Cornell investment office plans move to NYC

The $6.1bn university endowment’s investment office, which has more than a quarter of its assets in private equity, is considering a move to the Big Apple to source better candidates for its 20-person team.

Cornell University’s investment office, which manages $6.1 billion in assets with a 17.31 percent allocation to private equity, is planning to move to New York City from Ithaca by late 2017, according to the university.

The relocation plan was introduced by the university board of trustees’ investment committee on 7 September and approved by the university interim president Hunter Rawlings a week later, Cornell executive vice president and chief financial officer Joanne DeStefano said in a statement last week.

DeStefano said that the move to New York City will provide a larger pool of candidates who might not have been willing to move to Ithaca, which is more than 200 miles northwest of the financial hub.

The investment office currently has 20 professionals, including chief investment officer Kenneth Miranda, who was hired in April. As PEI previously reported, Miranda was formerly a director of the IMF’s investment office, overseeing about $11.5 billion in assets for the organisation’s retirement plans.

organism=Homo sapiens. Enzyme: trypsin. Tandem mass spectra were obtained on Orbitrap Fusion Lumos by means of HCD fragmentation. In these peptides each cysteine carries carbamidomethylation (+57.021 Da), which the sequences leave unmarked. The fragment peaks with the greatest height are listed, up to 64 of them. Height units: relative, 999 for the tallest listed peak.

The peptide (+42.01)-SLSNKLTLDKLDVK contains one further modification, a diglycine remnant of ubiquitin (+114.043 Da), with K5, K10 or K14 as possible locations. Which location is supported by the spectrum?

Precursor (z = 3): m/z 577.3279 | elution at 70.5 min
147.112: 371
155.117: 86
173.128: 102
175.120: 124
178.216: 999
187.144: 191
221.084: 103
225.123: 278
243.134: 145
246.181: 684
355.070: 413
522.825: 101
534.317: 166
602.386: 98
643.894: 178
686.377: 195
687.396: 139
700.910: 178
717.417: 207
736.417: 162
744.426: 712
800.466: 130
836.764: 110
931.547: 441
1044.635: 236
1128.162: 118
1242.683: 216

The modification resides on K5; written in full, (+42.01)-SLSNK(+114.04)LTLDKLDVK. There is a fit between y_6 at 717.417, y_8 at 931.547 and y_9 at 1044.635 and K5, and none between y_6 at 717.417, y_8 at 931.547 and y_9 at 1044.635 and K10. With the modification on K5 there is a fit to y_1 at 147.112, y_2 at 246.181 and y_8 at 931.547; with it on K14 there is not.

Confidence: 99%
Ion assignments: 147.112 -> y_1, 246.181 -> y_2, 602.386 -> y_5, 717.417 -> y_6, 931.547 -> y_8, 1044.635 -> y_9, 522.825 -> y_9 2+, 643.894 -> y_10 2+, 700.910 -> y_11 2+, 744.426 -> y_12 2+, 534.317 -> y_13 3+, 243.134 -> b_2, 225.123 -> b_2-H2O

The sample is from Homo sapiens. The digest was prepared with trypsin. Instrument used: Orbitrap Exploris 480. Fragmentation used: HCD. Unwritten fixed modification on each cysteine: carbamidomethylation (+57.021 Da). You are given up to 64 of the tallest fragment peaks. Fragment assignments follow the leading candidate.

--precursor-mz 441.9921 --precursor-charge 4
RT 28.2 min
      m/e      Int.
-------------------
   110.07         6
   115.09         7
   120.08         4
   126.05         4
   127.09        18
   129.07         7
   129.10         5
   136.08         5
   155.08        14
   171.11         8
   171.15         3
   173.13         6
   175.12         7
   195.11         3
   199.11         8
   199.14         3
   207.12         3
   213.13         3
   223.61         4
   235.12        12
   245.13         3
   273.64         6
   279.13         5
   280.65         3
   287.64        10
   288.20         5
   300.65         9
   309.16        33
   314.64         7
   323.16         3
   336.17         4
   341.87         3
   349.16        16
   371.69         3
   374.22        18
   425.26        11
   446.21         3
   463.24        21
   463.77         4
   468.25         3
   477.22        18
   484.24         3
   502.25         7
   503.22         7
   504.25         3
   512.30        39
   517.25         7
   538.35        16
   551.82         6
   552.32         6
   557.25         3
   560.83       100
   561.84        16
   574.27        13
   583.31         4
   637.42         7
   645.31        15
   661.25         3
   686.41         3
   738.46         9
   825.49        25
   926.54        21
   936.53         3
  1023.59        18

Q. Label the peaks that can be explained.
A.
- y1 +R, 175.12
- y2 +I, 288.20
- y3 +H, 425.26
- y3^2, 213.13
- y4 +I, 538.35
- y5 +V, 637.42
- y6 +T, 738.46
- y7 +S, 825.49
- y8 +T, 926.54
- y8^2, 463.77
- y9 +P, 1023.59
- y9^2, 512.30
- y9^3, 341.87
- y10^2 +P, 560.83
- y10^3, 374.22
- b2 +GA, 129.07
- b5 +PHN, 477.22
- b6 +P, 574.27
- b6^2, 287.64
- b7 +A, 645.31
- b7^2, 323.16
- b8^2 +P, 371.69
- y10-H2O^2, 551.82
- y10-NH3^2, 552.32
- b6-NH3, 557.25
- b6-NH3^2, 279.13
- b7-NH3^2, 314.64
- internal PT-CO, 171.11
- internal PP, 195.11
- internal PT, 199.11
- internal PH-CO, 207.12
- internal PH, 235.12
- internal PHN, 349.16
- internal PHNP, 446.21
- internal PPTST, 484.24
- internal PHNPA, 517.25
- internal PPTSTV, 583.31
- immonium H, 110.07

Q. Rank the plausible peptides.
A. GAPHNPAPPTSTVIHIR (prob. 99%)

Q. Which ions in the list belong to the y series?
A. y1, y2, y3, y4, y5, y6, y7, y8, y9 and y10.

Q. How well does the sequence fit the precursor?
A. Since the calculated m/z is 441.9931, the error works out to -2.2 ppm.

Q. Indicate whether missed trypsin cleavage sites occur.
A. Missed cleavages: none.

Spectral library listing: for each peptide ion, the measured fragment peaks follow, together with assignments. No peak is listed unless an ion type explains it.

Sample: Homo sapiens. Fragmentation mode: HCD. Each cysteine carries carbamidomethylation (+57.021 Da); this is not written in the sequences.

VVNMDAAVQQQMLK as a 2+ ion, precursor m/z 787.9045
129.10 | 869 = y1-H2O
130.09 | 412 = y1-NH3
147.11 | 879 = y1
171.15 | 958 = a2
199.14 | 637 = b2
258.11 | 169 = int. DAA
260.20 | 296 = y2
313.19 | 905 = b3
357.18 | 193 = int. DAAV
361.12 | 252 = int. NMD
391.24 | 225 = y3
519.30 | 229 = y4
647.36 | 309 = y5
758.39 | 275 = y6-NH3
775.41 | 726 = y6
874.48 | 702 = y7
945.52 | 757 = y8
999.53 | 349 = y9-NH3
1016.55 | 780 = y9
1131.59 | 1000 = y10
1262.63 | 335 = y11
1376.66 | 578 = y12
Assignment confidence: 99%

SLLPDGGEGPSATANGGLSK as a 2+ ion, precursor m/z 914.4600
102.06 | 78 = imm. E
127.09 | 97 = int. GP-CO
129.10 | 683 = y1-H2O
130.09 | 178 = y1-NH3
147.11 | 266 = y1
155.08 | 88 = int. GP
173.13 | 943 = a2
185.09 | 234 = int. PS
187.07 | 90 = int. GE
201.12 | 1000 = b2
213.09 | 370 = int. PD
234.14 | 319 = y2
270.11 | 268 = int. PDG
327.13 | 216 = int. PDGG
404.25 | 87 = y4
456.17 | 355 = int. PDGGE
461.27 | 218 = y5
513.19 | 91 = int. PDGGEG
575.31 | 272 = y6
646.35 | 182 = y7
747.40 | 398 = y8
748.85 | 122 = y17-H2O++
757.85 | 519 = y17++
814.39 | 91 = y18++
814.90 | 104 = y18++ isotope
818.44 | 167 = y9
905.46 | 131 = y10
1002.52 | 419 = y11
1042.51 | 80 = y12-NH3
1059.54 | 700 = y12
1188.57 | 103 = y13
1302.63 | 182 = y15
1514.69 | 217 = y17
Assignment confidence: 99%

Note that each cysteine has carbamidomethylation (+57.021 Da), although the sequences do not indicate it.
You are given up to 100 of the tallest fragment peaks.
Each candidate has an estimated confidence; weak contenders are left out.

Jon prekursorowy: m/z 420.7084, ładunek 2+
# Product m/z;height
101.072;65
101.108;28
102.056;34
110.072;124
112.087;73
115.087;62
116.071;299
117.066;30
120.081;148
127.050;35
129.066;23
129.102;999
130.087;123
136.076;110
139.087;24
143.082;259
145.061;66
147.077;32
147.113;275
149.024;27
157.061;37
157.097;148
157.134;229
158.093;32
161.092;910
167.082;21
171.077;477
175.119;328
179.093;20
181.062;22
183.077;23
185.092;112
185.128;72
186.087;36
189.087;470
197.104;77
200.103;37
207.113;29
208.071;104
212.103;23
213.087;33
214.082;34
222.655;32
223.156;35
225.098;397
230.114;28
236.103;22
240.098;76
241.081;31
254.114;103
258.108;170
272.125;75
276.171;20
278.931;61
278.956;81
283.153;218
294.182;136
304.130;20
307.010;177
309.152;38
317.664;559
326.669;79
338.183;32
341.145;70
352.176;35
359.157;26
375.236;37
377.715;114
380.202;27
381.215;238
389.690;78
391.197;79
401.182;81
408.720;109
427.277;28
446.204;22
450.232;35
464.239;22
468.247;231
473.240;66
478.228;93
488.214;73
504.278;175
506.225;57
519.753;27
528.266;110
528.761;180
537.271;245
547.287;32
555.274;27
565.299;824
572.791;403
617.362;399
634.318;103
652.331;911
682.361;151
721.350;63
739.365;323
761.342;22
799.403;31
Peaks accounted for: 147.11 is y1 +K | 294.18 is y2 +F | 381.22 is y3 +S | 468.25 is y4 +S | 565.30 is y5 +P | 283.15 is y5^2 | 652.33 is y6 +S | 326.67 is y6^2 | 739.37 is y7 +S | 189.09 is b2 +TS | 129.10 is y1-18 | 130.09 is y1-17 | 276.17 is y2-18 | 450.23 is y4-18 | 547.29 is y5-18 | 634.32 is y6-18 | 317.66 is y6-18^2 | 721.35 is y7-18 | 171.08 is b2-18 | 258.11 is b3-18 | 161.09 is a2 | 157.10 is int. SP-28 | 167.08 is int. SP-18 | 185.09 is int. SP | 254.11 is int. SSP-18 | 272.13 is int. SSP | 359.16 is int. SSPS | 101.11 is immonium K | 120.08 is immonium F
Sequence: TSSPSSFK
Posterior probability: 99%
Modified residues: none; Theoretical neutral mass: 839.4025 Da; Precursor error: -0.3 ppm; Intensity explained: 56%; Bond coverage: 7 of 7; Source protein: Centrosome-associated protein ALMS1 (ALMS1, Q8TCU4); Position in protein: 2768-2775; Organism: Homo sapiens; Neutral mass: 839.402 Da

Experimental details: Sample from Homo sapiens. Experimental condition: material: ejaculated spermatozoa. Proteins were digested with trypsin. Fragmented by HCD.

The university said it has begun searching for office space and selecting which of the 20 office staff will relocate. DeStefano said in the statement that any costs incurred from moving to New York City will be offset by higher investment returns for the endowment.

The university is no stranger to the Big Apple, with its Cornell Tech campus situated in Manhattan’s Chelsea neighbourhood. Cornell Tech offers Masters, PhD, and post-doctoral programmes with curricula in tech and computer science. Construction is underway to open a new Cornell Tech campus next year on Roosevelt Island just outside of Manhattan.

Cornell’s investment committee, which oversees the policies for the investment office, consists of 15 professionals, including chairman Donald Opatrny; Sanford Weill, former chief executive and chairman of Citigroup; KKR Prisma co-founder Girish Reddy; and Peter Nolan, president of family office Nolan Capital, which makes direct investments in various assets including private equity.

The day after the relocation was announced, Cornell disclosed a loss of 3.3 percent on its investments overall for the fiscal year ended 30 June. University spokesman John Carberry said no further details on the annual performance were available. The university’s investment office declined to comment on the move and on financial results.

The most recent report available outlines performance data for the quarter ended 31 March. According to that report, Cornell’s endowment realised a 0.1 percent loss for the quarter and a 3.1 percent loss for the year, underperforming against its BNY Mellon Foundations and Endowments benchmark. Returns for its private equity portfolio were not available.